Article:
The lone MI5 agent who secretly penetrated the ranks of Britain’s wartime Nazi sympathisers has been identified as an unassuming suburban bank clerk.

Files released by the National Archives in Kew, west London, suggest the agent who posed as an undercover Gestapo officer was actually Eric Roberts, a father of two in his thirties who had been living quietly near Epsom racecourse in Surrey.

The disclosure comes after documents released earlier this year revealed how the agent – operating under the alias Jack King – had been able effectively to control the activities of hundreds of “Fifth Columnists”, neutralising the threat to Britain’s war effort.

The release sparked a flurry of speculation as to King’s real identity, but Professor Christopher Andrew, the author of the official history of MI5, said it was now clear from the files that it was Roberts.

“Files in the latest release reveal for the first time that King’s true identity was Eric Roberts,” he said.

From the brief details about him contained in the files, he seems an unlikely candidate for such clandestine – and potentially dangerous – work.

Even his colleagues working at the Euston Road branch of the Westminster Bank in Hampstead, north London, were taken aback when, in 1940, he was suddenly plucked by MI5 from obscurity for special wartime work of “national importance”.

The bank’s assistant controller, RW Jones, wrote to MI5, seeking an explanation.

“What we would like to know here is what are the particular and especial qualifications of Mr Roberts – which we have not been able to perceive – for some particular work of national military importance which would take him away from his normal military call-up in October?”

According to his personal record sheet, his qualifications for performing the role of an undercover Gestapo officer appear thin as he had only a “slight” knowledge of German, although he had twice visited the country on holidays in the 1930s.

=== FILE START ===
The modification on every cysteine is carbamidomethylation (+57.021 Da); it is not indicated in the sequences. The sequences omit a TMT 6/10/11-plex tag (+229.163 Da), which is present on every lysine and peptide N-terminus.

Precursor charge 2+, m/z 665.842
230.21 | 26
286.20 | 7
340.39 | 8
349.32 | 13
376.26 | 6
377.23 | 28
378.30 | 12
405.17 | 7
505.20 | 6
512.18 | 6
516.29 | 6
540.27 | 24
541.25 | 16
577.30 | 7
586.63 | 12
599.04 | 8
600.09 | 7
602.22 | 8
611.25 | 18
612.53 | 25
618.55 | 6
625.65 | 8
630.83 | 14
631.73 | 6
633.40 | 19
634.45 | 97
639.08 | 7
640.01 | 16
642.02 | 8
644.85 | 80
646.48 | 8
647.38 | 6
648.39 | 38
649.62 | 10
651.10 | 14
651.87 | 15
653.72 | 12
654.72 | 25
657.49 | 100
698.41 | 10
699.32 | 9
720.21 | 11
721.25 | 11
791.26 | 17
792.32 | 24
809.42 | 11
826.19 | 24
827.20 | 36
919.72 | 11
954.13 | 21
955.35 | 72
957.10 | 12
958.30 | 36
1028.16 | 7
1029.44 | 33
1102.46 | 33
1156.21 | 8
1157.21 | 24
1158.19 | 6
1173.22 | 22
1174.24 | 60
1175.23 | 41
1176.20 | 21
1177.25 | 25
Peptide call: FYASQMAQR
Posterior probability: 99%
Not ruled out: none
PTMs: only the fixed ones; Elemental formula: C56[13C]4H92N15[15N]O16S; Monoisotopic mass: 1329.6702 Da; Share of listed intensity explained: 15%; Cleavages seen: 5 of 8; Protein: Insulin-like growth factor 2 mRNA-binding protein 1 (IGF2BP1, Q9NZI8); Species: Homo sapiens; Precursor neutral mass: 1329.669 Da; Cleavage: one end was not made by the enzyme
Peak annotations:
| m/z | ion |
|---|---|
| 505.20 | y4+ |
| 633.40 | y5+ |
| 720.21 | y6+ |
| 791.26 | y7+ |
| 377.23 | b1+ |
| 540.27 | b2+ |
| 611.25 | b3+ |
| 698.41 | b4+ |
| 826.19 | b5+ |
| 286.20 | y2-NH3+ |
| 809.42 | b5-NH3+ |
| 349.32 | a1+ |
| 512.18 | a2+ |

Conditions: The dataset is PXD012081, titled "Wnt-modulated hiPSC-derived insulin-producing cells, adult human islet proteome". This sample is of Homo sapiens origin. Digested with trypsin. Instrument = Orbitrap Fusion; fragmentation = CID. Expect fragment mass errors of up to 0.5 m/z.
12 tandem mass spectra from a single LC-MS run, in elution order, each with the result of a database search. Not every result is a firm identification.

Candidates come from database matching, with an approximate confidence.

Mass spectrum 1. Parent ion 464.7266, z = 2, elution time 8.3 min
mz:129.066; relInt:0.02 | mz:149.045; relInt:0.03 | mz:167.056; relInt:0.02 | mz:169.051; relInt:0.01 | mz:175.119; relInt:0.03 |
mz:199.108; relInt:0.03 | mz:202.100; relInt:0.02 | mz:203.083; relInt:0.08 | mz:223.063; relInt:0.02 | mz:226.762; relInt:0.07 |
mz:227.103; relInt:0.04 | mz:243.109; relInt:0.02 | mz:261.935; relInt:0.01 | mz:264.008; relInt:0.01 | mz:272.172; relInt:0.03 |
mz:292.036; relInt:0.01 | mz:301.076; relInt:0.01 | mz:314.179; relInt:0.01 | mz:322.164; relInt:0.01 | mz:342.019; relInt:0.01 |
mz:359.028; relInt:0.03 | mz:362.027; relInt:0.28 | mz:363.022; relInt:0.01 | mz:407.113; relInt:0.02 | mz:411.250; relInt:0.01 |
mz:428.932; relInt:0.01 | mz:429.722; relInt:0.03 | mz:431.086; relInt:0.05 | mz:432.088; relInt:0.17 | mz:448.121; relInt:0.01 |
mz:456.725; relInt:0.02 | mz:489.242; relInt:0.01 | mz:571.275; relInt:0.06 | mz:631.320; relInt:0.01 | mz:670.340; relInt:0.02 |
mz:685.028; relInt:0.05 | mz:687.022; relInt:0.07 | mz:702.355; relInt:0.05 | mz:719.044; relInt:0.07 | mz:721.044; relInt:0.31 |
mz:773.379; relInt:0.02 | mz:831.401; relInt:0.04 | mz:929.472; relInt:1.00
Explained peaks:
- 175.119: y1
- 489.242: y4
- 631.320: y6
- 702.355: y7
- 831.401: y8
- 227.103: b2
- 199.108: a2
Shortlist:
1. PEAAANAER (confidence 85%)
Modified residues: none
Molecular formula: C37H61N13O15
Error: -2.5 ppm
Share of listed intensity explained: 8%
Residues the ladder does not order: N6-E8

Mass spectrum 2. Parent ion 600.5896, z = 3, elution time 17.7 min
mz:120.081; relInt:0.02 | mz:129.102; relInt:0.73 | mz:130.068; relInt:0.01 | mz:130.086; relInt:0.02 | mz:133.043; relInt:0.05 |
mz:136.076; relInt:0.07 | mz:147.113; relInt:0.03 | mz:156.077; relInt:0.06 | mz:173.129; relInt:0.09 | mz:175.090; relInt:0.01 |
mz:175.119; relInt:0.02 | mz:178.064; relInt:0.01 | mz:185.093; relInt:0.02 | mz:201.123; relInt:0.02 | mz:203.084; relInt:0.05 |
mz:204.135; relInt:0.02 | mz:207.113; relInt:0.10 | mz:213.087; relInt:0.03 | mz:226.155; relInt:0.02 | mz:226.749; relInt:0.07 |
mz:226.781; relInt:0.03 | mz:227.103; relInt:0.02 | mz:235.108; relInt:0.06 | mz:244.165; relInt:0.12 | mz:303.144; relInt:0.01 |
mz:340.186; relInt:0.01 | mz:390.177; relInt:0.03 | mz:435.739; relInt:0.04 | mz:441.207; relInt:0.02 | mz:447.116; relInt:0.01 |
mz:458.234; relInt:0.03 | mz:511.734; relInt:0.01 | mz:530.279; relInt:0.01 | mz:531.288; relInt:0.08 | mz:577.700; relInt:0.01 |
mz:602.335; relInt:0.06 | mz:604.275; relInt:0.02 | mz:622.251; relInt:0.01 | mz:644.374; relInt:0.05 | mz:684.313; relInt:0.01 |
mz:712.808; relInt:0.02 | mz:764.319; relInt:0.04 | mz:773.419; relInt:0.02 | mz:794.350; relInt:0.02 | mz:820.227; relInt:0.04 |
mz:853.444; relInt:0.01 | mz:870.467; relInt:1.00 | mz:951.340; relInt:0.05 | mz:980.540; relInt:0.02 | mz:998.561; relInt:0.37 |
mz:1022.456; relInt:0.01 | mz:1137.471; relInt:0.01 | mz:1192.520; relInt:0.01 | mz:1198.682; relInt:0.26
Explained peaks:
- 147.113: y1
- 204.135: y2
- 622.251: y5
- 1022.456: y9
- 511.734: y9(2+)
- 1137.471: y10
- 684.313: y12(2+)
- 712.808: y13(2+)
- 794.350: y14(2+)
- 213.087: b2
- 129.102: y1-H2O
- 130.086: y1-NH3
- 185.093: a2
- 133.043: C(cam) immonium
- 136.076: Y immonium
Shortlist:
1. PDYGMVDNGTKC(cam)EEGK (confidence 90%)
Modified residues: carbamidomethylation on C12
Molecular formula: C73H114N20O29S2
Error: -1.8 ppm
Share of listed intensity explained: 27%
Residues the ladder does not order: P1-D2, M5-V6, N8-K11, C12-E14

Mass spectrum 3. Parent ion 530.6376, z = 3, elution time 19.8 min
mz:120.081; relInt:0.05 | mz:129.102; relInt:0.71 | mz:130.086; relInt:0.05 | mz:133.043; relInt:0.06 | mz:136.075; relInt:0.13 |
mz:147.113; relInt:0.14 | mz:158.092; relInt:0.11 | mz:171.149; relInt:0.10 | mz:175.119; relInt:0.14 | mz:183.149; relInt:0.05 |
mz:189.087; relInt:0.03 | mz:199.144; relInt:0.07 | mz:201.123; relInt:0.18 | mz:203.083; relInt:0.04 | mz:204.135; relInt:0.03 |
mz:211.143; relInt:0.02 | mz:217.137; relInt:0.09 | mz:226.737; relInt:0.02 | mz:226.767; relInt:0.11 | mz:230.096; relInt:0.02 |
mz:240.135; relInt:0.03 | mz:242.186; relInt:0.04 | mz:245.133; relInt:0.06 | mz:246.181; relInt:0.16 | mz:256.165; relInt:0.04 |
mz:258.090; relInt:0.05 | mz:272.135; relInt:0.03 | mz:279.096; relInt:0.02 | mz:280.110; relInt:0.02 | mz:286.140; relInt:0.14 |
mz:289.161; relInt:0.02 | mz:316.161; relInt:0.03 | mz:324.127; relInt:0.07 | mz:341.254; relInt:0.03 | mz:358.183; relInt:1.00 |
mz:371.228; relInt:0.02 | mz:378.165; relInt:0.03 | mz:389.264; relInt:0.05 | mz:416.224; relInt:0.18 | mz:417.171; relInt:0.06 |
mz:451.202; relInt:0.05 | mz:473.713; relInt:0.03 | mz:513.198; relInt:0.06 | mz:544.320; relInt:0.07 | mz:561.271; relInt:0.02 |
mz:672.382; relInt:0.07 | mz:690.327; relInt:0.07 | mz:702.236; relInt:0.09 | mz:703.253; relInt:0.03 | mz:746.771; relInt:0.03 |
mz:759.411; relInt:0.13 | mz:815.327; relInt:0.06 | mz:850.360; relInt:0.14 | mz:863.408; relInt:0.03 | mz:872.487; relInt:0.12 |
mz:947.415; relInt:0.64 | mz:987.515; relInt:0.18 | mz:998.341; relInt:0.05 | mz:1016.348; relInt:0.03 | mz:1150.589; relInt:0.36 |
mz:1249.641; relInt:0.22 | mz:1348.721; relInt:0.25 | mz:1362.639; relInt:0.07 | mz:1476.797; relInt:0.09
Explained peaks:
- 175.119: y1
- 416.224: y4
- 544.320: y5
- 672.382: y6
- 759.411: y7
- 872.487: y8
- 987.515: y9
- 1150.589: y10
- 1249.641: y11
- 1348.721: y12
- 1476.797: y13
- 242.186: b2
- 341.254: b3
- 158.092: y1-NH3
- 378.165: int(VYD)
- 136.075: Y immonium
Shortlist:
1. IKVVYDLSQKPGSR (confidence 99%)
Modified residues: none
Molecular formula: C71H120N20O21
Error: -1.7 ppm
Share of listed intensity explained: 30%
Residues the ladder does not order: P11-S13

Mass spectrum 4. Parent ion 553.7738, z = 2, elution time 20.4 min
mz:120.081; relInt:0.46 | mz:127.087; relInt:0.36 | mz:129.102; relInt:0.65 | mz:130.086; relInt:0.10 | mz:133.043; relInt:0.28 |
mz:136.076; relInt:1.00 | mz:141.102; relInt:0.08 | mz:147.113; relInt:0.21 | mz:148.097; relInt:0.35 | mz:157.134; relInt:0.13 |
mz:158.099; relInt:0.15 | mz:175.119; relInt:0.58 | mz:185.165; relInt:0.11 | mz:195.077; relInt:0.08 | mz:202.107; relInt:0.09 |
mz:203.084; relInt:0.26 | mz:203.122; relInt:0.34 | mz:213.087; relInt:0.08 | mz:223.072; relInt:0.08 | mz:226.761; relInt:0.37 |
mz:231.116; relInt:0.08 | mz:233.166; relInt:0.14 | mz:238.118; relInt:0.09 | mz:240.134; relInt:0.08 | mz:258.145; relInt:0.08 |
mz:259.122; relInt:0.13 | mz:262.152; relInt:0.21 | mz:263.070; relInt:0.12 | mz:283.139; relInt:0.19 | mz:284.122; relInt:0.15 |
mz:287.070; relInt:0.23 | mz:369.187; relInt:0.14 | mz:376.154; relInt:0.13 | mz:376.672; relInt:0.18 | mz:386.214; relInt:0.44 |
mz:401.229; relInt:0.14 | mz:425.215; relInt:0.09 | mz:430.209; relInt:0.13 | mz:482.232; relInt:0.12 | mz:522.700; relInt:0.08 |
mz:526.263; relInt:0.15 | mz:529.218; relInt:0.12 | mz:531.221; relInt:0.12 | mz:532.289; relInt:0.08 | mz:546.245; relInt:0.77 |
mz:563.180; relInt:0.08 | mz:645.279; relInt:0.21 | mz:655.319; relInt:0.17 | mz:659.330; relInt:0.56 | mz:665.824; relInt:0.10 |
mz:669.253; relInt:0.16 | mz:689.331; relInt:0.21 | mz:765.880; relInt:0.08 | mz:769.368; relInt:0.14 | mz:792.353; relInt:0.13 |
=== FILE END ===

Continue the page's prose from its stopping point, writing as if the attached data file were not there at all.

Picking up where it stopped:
He had, however, somehow acquired a knowledge of the pro-Nazi groups operating in Britain in the period before the outbreak of the Second World War – although how he came to do so is not disclosed in the documents.

He was also a ju jitsu enthusiast – having been a member of the Anglo Japanese Judo Club – which may have proved handy for a secret agent if he found himself in a tight corner.

Whatever the reasons, Maxwell Knight – MI5’s top agent runner – was keen that he should be taken on.

“Roberts is thoroughly familiar with everything connected with the various pro-Nazi organisations in this country and Maxwell Knight has the highest opinion of his character and abilities,” one MI5 officer wrote.

“I should be very grateful if steps could be taken immediately to procure Roberts’ transfer from the bank to this office.

“Roberts has stated that he will be called up in October and the bank would in that case be paying the difference between his army pay and his normal salary.”

The scale of the support for Hitler uncovered by the “Jack King” operation – with the numbers running “certainly to scores and probably to hundreds” – shocked Britain’s wartime establishment.

In a report from September 1944, one of King’s handlers, TM Shelford, from MI5’s F3 counter-subversion section, said that in many cases it was down to a virulent anti-Semitism.

“There is no doubt that the information which we obtain from the Fifth Column organisation is, on the whole, accurate,” he wrote.

“It may be astonishing to some people who are not so familiar with the Fascist mentality as those of us who work in F3 that anybody could be as outspokenly disloyal as the persons about whom we get reports from Jack.

“Many people who were never members of the Fascist parties have been actuated by their anti-Semitic feelings to express the opinion that a German victory would be preferable to a British victory, since the latter would mean a victory for the Jews.”

 © Provided by Press Association Files released by the National Archives in Kew suggest an agent who posed as an undercover Gestapo officer was actually Eric Roberts, a father of two in his thirties (The National Archives/PA) The files contain numerous accounts of King’s meetings with Nazi sympathisers, including one from April 1943 with three women who were discussing a recent German air raid.

“A nearby school clinic was hit and Nancy Brown said with a grin that one expectant mother was killed, two girls badly injured, a clerk and two children killed,” he wrote.

“I looked in vain at the faces of these three women for signs of contrition. Nancy Brown looked a fine, healthy specimen of an Englishwoman, but it was obvious the deaths of these people meant absolutely nothing to her.”